“I want to create something together that will make a mark in this field. I want to bring some good people together and take a stand for a responsible and generous approach to storytelling,” I said.
“Its all about relationships,” said Sue. “We know lots of good people between us that we can invite. I’m really happy to help you get this off the ground but it is your baby, Geoff. You are the one who has to own whatever it is that we create and take it forward.”
“I’m very excited and pleased that you asked me to be involved,” said Margaret. “I love stories and I’m curious to see what comes of this but I’m not sure what else I can bring to the party.”
‘What we need to bring us together and to breathe some life into what we are planning is a story,” said Sue. “I’ve been thinking about this and I’m pretty sure I’ve got one. It’s very short. Would you like to hear it?”
We didn’t need to be asked twice. Margaret and I sat back in our chairs, coffee in hand, as Sue told us Water on the Rock, the story that was to give its name to our first gathering.
A group of Bushmen once led some anthropologists to see some rock paintings in the Kalahari Desert. When they arrived the anthropologists could see nothing. Laughing, the Bushmen threw water from their gourds onto the sun bleached surface of the rock and the images burst into life.
“That’s it,” Margaret and I said, almost as one.
“It’s perfect, Sue,” I continued. “I love the image of the rock – I want to create something that’s durable and substantial, something that lasts.”
“And I’m more of an anthropologist, exploring something that is very old but new to me,” said Margaret.
Sue laughed. “That’s funny, I like to think of myself as the water splashing on the rock and bringing the paintings to life. We seem to be well-matched, don’t we?”
We three continued to meet throughout the year, from frosty mornings in Surrey to rainy afternoons in London and sunlit days walking on the beach in Dorset, gradually clarifying and articulating our intentions and piecing together a design for our inaugural gathering that reflected them. By September we were ready to sound the call to action and we sent out thirty personal invitations together with the following explanation of what we had come to call “Narrative Leadership”.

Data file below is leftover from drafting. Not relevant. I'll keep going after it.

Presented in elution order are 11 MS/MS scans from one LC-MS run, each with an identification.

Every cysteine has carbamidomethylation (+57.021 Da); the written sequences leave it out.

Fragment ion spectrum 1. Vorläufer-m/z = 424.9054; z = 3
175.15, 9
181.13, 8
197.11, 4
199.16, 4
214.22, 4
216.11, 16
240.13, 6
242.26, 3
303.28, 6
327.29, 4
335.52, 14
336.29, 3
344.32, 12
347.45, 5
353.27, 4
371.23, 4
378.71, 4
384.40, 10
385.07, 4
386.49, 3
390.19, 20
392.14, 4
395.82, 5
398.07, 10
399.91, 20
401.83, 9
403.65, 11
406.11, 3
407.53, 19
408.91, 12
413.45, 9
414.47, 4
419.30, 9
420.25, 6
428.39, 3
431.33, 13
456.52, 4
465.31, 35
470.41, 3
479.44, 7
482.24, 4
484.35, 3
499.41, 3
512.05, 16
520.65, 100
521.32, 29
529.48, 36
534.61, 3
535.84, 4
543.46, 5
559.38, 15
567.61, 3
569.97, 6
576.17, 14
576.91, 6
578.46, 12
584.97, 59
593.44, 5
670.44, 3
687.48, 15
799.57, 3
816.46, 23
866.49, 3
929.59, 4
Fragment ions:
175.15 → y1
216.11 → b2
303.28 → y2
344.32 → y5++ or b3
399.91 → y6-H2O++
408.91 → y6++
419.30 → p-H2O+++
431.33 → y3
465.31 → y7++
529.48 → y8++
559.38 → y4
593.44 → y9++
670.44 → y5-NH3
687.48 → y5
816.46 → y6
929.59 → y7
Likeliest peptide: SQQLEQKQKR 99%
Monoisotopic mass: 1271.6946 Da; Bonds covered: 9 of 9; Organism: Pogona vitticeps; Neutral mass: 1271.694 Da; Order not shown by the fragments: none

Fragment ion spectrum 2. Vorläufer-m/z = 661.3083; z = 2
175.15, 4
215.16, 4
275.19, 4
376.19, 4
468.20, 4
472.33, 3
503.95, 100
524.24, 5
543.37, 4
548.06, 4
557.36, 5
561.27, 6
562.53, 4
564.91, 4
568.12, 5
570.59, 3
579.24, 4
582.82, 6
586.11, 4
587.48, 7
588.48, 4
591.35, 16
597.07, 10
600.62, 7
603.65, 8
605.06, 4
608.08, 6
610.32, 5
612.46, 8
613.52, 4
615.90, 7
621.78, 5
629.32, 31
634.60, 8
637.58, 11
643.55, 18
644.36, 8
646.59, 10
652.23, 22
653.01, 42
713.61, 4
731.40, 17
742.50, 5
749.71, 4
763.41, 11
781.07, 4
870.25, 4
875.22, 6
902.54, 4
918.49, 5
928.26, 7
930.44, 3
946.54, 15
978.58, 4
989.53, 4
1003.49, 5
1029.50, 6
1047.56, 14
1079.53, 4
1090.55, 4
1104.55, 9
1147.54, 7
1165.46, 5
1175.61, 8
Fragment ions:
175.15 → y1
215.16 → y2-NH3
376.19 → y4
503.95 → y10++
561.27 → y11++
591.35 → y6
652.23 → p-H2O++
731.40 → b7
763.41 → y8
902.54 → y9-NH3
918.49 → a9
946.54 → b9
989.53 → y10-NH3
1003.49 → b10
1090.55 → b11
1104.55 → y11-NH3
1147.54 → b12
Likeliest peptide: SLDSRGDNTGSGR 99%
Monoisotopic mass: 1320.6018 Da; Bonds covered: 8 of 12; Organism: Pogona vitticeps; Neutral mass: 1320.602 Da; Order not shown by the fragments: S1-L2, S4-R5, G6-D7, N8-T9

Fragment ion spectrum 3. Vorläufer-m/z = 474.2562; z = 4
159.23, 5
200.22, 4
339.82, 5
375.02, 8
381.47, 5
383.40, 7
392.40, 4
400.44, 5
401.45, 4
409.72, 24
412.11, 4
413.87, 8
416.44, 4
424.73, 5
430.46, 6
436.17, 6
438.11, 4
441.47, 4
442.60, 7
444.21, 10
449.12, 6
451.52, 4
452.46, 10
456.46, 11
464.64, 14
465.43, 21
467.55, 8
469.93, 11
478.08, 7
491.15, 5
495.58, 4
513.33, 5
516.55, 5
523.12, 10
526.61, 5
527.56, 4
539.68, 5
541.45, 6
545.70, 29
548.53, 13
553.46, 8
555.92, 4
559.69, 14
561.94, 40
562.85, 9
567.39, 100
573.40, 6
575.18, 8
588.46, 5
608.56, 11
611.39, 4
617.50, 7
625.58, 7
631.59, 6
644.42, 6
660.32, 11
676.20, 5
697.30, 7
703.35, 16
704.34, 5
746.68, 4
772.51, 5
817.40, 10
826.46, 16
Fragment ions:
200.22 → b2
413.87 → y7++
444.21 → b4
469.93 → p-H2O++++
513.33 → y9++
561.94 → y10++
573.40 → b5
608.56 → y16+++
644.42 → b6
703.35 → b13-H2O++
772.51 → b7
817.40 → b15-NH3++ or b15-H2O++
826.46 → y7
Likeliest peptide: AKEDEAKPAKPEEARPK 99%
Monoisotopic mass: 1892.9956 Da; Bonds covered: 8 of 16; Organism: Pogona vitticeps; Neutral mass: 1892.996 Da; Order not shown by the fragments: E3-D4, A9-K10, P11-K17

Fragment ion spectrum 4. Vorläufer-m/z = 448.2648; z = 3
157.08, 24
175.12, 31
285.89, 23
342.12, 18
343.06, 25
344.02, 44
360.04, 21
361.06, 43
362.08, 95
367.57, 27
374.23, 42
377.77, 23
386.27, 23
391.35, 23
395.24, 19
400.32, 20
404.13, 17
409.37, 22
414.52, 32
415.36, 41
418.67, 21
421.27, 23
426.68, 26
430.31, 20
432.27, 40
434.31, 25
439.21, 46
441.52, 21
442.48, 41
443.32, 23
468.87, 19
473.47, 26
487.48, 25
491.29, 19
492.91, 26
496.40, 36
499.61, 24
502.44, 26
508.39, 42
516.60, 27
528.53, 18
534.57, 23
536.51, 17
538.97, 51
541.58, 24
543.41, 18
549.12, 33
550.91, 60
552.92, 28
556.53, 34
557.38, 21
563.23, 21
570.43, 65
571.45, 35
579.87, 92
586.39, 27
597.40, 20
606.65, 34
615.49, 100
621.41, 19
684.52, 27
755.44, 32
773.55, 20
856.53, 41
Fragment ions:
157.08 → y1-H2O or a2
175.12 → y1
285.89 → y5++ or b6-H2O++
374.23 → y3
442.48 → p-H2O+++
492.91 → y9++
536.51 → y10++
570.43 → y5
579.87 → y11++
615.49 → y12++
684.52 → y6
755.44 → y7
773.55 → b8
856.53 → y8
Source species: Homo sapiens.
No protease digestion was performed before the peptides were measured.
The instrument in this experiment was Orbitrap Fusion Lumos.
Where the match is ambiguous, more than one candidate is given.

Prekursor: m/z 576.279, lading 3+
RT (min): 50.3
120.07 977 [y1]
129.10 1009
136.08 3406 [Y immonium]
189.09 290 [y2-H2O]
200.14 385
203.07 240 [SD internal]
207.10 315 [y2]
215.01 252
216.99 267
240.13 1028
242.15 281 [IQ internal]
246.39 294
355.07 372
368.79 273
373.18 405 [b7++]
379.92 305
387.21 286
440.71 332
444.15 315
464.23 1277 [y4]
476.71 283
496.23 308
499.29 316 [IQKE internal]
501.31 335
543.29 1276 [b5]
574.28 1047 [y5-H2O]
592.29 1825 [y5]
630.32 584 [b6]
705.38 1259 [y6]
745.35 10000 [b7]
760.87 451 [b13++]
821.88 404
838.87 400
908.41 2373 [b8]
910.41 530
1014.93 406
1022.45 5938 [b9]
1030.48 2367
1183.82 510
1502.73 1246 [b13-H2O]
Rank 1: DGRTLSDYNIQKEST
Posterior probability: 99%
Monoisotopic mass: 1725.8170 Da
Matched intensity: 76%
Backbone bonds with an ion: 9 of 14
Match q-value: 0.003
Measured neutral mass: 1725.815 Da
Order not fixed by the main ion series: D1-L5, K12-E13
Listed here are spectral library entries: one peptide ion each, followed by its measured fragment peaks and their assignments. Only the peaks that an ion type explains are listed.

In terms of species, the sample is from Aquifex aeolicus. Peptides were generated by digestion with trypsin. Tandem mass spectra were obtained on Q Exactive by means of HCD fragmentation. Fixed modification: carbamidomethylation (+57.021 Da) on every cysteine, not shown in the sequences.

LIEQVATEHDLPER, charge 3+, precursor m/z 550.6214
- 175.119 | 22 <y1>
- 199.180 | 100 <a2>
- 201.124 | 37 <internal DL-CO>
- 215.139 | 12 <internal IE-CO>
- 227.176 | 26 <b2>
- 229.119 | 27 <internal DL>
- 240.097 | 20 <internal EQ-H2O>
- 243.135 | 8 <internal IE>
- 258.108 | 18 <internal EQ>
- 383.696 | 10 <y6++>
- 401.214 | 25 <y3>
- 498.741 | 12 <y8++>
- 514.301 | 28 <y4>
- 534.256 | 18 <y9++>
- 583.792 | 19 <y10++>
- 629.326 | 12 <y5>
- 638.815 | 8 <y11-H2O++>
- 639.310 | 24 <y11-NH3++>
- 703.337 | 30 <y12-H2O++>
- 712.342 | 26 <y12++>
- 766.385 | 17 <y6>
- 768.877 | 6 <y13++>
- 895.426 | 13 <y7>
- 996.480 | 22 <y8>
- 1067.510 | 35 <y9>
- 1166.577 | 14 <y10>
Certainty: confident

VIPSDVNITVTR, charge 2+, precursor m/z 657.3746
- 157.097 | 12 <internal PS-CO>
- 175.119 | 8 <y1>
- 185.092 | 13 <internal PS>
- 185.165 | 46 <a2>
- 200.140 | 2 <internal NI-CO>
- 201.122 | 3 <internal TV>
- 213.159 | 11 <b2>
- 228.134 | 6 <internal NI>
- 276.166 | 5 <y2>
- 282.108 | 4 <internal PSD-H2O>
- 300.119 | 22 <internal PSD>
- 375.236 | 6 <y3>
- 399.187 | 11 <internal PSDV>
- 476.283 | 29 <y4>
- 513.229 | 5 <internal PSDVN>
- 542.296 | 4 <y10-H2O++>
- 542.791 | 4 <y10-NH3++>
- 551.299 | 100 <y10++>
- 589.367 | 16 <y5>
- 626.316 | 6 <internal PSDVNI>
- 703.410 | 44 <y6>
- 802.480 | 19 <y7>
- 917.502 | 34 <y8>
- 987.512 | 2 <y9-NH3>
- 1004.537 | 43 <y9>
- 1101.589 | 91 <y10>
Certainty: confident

On the surface, the rationale for developing the capacity for narrative leadership in organisations is quite straightforward. If, as leaders, managers or change agents we want to get our point of view across effectively, engage people’s energy and commitment, inspire others and open their minds to new possibilities, we need to be able to tell a convincing story. As leaders we have to earn the right to ask for people’s commitment by standing up and speaking out for what we believe in. Narrative Leadership demands authentic stories told with skill, integrity and vulnerability. It also requires us to develop a deeper understanding of how stories work – to learn to see more clearly the sea of stories in which we swim.
There is also a deeper rationale for working with narrative leadership. We live in a world bombarded by oppressive narratives, subliminal images, disguised messages, and political slogans. It is crucial for our future – especially at this time of urgent environmental, social and ecological challenges – that we develop skill and discernment in telling and listening to leadership narratives. We must learn how to differentiate between narratives that are self-interested and self-serving (and thereby diminishing of others) and those that come from a place of greater mutuality and genuine engagement (and thereby potentially life enhancing).